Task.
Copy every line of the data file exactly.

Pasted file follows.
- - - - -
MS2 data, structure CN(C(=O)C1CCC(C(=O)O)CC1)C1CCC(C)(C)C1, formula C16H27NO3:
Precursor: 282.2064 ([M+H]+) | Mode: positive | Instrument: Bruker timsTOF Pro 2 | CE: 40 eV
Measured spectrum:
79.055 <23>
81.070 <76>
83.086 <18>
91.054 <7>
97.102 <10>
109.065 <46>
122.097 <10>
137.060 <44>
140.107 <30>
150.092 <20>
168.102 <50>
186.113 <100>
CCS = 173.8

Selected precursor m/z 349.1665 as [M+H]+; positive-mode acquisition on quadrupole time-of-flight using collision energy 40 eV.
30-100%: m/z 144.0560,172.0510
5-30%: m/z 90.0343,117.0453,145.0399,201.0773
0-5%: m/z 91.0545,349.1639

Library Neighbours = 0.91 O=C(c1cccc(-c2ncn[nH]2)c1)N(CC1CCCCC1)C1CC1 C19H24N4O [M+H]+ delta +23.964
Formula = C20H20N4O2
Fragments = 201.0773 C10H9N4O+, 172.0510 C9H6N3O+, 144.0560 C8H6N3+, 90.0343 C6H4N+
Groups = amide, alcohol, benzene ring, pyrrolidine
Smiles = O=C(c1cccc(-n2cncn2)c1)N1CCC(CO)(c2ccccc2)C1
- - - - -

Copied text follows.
MS2 data, structure CN(C(=O)C1CCC(C(=O)O)CC1)C1CCC(C)(C)C1, formula C16H27NO3:
Precursor: 282.2064 ([M+H]+) | Mode: positive | Instrument: Bruker timsTOF Pro 2 | CE: 40 eV
Measured spectrum:
79.055 <23>
81.070 <76>
83.086 <18>
91.054 <7>
97.102 <10>
109.065 <46>
122.097 <10>
137.060 <44>
140.107 <30>
150.092 <20>
168.102 <50>
186.113 <100>
CCS = 173.8

Selected precursor m/z 349.1665 as [M+H]+; positive-mode acquisition on quadrupole time-of-flight using collision energy 40 eV.
30-100%: m/z 144.0560,172.0510
5-30%: m/z 90.0343,117.0453,145.0399,201.0773
0-5%: m/z 91.0545,349.1639

Library Neighbours = 0.91 O=C(c1cccc(-c2ncn[nH]2)c1)N(CC1CCCCC1)C1CC1 C19H24N4O [M+H]+ delta +23.964
Formula = C20H20N4O2
Fragments = 201.0773 C10H9N4O+, 172.0510 C9H6N3O+, 144.0560 C8H6N3+, 90.0343 C6H4N+
Groups = amide, alcohol, benzene ring, pyrrolidine
Smiles = O=C(c1cccc(-n2cncn2)c1)N1CCC(CO)(c2ccccc2)C1